With the green agenda on the back foot due to global political and economic disharmony, corporations are set to dominate the smart-buildings sector, says Henry Lawson
The structure and make-up of our buildings and cities have always been intensely political. The most visible of all human creations, they speak volumes about our abilities, our status and our values and our aspirations.
I felt this last month when viewing the ruins of Ephesus – once the second city of the Roman Empire – as much as when I am visiting London or Chicago.
At least since the turn of the millennium there has been a tacit assumption that while technology is the great enabler, much of the change in the way our buildings and cities are designed and organised will be driven by social concerns, typically expressed through politics.
In particular, the perception that the threat of climate change requires far reaching action has led to a sustained series of targets, guidelines and regulations to increase both energy efficiency and the use of renewable energy, which naturally affects the built environment as one of the biggest consumers of energy.
Is this movement losing momentum? The financial crisis and recession affecting much of Europe, North America and some other parts of the developing world has proved to be the most prolonged since the 1930s.
Even countries that appeared to escape the worst impact have since experienced either recession or a dramatic slowdown, including Australia, Canada and, of course, China.
With falling or stagnating production and rising government debt levels in so many countries, it is no surprise that finances and basic economics have come to the fore.
All of this has sometimes appeared to leave the ‘green agenda’ somewhat on the back foot.
Even in countries such as Germany, Austria, Australia and New Zealand, where Green parties have attracted mass support and had a major influence on government, they have seemed to become more marginalised.
Britain’s recent elections resulted in a new majority government which has very quickly moved to relax requirements on the energy efficiency of new buildings, and also to phase out subsidies for wind power.
While there is argument as to how far this is simply a question of means, and how much it represents a shift in priorities, there is little doubt that measures to improve energy efficiency or to promote use of smart technology face an uphill path if they cannot also provide a quick payback.
Where governments get involved in technology, it tends to be for old fashioned economic reasons.
When mega-corporations such as Microsoft, Apple, Google and Amazon have been in the spotlight it has mainly been because of accusations of anti-competitive practices or because of their tax policies.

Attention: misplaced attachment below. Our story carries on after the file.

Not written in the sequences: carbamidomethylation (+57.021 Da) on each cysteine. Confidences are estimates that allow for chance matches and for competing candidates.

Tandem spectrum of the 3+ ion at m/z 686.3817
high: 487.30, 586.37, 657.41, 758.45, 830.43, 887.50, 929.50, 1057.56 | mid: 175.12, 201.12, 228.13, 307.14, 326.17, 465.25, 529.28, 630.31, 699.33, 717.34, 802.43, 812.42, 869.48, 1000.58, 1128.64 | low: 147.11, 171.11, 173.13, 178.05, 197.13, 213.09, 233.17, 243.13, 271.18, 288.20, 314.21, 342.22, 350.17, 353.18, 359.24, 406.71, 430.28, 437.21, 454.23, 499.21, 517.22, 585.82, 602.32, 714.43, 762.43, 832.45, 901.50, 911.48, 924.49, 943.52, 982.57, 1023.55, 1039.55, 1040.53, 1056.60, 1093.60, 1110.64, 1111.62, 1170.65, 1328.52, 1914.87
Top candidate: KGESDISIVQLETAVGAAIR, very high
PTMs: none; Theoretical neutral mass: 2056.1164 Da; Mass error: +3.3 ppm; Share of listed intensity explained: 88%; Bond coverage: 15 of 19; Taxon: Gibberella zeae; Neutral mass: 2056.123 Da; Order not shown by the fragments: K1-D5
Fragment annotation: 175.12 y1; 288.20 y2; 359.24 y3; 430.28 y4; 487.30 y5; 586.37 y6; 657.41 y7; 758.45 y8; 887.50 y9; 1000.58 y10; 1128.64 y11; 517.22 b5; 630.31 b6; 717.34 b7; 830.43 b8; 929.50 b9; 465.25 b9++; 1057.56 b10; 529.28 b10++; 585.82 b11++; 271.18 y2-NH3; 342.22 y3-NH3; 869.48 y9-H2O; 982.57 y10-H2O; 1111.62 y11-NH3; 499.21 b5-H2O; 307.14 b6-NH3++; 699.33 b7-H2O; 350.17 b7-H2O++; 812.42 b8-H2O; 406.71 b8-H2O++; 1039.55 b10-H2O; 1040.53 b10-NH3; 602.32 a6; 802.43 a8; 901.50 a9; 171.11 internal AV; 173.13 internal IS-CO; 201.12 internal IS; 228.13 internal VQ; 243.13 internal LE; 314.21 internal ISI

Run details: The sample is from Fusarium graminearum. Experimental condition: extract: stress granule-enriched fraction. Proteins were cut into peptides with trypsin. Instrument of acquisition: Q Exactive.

Rather less thought has been given to the ways in which companies such as these could change the basic structure of society, the balance of power and the whole environment.
Increasingly, these global brands interact directly with a global audience, influencing their behaviour, and in turn being influenced by them. It is no accident that Microsoft, Apple, Google and Amazon, having established themselves as consumer brands, are now all active in the area of smart buildings, ranging from the smart home to, in Microsoft’s case, providing the data crunching to manage and optimise whole campuses of buildings.
We can now link these to wearable devices and to creators of virtual realities, which could radically change our day-to-day activities and environment.
Even the basic blocks from which buildings are made can have ‘smart’ properties, from ‘self-healing’ bricks to glass that responds dynamically to different levels of light.
With artificial intelligence already surpassing human intelligence in certain well defined areas – such as chess playing – questions are raised about how far the technology goes, who owns it, and how much power they will have.
Even our homes and offices can study, learn and predict our habits and our preferences, in ways that can certainly be useful, but also potentially disturbing.
For more than a hundred years there have been fears about the prospect of vital areas of technology being dominated by a single concern or perhaps a cabal of companies. So far, in practice, it has been innovation itself that has come to the rescue.
Even the most nimble-footed technology giants have been caught off-guard by new waves of technology, from IBM to Microsoft to Nokia.
In the case of building technologies the requirements are particularly diverse, and it is quite unusual to find a country where a single supplier accounts for more than 25 per cent to 30 per cent of the market.
Nonetheless, we look to a future where corporations and, by implication, governments have access to information about almost every aspect of where we are, what we are doing, how we feel and what we want and fear.
While you can probably rest assured that your dishwasher probably doesn’t have a motivation to blackmail you (why were those extra glasses washed out at 3 o’clock last Thursday morning?) you can be less assured that it won’t soon have the evidence to do so.
More information about the latest editions of BSRIA’s market studies on Building Automation, Building Energy Management, and Smart Evolution is available at www.bsria.co.uk.
Henry Lawson is market research consultant on behalf of BSRIA